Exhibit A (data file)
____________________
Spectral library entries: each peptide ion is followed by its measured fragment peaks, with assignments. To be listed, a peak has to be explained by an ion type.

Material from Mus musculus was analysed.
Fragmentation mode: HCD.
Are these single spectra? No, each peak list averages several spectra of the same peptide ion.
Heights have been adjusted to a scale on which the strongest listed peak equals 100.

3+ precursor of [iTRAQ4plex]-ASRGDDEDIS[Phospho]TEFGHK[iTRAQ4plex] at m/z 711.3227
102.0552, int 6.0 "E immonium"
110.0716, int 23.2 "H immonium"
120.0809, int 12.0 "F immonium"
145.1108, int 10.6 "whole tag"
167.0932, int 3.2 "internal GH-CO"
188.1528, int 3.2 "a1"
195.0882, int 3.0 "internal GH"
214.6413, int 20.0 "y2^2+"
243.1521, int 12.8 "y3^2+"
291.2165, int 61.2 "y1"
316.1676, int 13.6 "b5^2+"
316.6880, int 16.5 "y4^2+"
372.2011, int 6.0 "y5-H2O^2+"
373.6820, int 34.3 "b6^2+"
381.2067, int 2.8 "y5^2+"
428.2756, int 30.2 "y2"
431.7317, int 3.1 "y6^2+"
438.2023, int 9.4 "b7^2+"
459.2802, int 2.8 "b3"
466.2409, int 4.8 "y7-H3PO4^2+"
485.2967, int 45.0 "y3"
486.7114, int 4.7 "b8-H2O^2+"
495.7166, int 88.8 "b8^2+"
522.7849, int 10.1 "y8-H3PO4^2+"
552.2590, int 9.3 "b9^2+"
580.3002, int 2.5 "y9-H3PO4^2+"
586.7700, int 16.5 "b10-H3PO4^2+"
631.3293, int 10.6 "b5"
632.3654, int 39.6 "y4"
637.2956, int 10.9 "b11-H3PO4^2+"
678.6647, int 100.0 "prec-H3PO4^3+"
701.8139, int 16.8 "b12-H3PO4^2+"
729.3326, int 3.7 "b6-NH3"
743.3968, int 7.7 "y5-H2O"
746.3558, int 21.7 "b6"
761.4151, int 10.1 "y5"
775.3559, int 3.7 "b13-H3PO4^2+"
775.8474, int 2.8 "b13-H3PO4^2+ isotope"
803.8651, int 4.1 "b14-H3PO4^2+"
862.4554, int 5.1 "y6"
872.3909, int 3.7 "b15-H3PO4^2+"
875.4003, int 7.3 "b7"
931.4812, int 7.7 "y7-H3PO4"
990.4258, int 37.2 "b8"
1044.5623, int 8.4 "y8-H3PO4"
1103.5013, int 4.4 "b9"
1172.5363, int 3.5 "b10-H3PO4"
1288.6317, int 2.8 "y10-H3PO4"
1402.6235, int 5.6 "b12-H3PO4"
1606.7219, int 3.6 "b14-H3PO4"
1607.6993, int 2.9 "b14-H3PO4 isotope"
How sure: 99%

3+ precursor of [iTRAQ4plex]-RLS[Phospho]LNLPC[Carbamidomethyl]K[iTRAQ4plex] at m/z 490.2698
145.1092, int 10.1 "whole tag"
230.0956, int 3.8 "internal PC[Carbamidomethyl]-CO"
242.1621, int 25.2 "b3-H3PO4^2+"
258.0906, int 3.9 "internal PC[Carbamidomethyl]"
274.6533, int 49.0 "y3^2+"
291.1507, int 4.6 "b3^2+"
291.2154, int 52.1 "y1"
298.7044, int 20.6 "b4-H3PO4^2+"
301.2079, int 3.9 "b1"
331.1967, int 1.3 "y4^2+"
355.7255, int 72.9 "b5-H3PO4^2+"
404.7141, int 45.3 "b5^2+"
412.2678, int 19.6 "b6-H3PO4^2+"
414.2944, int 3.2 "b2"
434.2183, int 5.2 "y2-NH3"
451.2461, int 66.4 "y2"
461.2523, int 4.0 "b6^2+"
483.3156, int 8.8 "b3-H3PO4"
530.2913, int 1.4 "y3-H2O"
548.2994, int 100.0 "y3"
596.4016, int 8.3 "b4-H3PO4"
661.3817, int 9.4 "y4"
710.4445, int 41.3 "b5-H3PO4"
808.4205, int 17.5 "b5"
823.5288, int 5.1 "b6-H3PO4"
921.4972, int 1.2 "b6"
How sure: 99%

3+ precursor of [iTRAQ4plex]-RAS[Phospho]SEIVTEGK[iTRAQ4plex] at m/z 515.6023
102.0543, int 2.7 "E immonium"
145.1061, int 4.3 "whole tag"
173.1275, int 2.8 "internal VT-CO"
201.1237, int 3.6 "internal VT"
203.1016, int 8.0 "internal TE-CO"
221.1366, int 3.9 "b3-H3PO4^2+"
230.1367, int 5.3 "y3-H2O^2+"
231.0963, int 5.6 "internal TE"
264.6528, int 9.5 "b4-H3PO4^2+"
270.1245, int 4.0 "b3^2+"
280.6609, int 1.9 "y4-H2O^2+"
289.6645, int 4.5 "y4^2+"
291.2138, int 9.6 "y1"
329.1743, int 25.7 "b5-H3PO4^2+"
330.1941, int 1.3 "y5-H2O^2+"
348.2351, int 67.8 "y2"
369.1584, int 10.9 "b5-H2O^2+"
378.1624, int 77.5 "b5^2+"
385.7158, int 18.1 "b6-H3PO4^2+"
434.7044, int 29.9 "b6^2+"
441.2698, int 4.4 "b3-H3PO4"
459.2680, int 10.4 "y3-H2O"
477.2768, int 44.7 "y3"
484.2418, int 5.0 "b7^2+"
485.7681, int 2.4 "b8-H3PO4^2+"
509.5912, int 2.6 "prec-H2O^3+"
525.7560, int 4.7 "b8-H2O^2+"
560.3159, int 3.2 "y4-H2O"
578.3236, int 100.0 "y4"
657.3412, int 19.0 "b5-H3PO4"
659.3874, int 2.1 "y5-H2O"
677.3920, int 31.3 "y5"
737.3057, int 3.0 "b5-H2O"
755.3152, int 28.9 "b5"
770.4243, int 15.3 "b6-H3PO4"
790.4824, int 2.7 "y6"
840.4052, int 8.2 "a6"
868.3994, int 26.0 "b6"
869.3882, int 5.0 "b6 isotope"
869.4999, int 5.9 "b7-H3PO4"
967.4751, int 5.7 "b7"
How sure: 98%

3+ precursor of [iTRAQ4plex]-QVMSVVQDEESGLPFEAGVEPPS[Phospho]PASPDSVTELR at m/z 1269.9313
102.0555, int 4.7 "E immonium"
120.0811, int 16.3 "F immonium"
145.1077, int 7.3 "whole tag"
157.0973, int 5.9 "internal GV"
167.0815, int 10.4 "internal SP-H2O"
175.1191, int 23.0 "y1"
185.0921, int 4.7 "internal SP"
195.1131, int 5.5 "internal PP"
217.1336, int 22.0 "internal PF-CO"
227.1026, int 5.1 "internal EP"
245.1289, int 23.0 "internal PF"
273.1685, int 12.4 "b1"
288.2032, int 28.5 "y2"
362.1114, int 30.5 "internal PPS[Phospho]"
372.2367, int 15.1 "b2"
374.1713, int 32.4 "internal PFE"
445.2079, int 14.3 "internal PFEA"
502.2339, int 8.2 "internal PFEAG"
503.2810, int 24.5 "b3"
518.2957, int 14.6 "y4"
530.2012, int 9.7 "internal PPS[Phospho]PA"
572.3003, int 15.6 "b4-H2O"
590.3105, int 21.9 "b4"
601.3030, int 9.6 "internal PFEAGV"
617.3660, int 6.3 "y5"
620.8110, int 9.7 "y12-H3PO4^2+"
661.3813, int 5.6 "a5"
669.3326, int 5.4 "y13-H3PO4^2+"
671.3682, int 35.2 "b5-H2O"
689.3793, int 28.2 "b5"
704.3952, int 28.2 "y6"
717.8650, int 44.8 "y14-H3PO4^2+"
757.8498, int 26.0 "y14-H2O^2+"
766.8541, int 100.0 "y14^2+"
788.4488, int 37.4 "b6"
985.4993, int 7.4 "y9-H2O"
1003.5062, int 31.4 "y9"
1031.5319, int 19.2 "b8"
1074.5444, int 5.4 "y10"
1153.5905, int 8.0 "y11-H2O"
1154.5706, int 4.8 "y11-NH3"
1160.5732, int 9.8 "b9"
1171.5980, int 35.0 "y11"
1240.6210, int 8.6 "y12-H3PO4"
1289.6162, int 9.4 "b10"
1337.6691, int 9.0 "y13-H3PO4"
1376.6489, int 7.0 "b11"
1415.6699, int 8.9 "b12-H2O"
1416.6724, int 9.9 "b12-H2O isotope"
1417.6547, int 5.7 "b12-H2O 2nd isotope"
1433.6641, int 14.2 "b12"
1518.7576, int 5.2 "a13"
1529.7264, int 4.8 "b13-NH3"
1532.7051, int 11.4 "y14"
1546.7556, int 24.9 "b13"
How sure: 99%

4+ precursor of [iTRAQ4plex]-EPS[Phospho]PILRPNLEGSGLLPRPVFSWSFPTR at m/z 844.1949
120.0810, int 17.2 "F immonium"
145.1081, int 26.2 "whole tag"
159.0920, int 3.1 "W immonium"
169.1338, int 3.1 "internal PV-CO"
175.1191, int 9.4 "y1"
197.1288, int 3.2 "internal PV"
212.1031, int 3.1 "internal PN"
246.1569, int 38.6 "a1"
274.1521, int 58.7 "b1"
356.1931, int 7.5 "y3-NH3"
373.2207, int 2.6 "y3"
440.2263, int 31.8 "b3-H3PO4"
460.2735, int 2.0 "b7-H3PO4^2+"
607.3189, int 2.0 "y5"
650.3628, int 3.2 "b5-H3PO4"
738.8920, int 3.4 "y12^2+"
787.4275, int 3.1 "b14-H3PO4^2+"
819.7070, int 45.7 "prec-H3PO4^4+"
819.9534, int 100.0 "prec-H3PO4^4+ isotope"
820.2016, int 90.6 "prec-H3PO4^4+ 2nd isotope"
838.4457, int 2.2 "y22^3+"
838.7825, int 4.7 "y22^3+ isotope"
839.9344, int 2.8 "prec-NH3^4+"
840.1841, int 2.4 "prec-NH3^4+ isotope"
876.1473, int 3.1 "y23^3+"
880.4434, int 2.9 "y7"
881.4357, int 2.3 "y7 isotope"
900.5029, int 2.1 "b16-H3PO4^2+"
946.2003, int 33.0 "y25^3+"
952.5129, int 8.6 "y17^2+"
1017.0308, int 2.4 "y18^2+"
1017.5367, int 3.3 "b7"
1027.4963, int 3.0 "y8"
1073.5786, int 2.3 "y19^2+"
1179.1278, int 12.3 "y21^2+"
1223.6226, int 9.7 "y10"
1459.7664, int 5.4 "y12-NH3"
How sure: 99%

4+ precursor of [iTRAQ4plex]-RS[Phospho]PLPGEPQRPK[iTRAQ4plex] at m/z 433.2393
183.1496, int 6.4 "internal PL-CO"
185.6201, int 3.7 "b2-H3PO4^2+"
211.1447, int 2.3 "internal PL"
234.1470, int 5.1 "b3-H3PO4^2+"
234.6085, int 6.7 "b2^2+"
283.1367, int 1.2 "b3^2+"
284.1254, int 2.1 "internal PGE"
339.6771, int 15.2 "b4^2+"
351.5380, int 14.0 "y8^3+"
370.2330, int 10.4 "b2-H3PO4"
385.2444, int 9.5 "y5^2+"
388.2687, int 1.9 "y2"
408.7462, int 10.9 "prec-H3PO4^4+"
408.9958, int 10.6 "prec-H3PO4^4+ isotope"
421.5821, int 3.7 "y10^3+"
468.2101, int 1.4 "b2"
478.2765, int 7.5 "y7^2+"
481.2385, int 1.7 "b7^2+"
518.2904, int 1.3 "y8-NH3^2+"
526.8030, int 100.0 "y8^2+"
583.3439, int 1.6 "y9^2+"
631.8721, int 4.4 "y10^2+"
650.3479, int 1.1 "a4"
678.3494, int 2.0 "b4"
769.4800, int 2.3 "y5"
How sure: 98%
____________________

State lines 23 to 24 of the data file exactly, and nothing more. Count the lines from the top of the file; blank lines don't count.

431.7317, int 3.1 "y6^2+"
438.2023, int 9.4 "b7^2+"